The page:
The authors retrospectively reviewed the computerized records of 71 women undergoing 80 deep inferior epigastric perforator (DIEP) flap reconstructions after mastectomy over a 1-year period. There were 33 normal, 26 overweight, and 12 obese patients. No statistically significant difference in flap complications was found between groups. Overall fat necrosis rates were 11.4 percent for the normal-weight patients, 6.7 percent for the overweight patients, and 6.7 percent for the obese patients. Postoperative hospital time was similar for all groups. The occurrence of abdominal wall fascial laxity was uncommon and similar for all groups. Large (>900 g) reconstructions were completed without prohibitive complications in the reconstruction flap. The DIEP flap represents a significant advance in autologous breast tissue reconstruction. Although concerns regarding fat necrosis rates in DIEP flaps have been voiced, the authors did not see an increasing rate of fat necrosis in their overweight and obese patients, and their overall rate of fat necrosis is comparable to rates reported for free transverse rectus abdominis myocutaneous (TRAM) flaps. Also, increasing body mass index did not seem to affect the rate of delayed complications of the abdominal wall, such as abdominal wall hernia or bulging. Although it was not statistically significant, the authors did observe a trend toward increased wound-healing complications with increasing body mass index. Their data also support the claim that the complete sparing of the rectus abdominis muscles afforded by the DIEP flap avoids abdominal wall fascial bulging or defects often seen in obese TRAM reconstruction patients. Because flap and wound complication rates are similar or superior to those of other autologous tissue reconstruction techniques and the occurrence of abdominal wall defects is all but eliminated, the DIEP flap likely represents the preferred autologous breast reconstruction technique for overweight and obese patients.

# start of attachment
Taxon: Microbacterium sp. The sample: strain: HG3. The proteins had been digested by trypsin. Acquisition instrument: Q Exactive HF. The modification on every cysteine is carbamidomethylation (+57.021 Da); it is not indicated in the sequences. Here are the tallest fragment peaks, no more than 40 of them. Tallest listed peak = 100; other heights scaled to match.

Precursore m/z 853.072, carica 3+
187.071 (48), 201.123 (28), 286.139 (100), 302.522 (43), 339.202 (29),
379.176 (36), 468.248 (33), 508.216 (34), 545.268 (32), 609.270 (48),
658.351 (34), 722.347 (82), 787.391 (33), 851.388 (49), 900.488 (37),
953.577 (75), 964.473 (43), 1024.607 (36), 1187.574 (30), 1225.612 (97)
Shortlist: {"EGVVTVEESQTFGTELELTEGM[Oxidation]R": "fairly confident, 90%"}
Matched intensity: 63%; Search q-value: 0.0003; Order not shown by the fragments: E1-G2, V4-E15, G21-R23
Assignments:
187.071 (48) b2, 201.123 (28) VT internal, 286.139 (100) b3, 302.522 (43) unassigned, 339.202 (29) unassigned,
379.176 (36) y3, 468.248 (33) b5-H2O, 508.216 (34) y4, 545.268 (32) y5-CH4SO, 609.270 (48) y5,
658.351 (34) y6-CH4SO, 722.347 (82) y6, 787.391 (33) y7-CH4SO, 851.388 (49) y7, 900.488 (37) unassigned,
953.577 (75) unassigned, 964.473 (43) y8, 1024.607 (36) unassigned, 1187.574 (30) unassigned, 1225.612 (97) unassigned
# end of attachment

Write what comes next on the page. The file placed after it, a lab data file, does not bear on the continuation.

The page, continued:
|Number of pages
|Plastic and reconstructive surgery
|Published - Feb 2005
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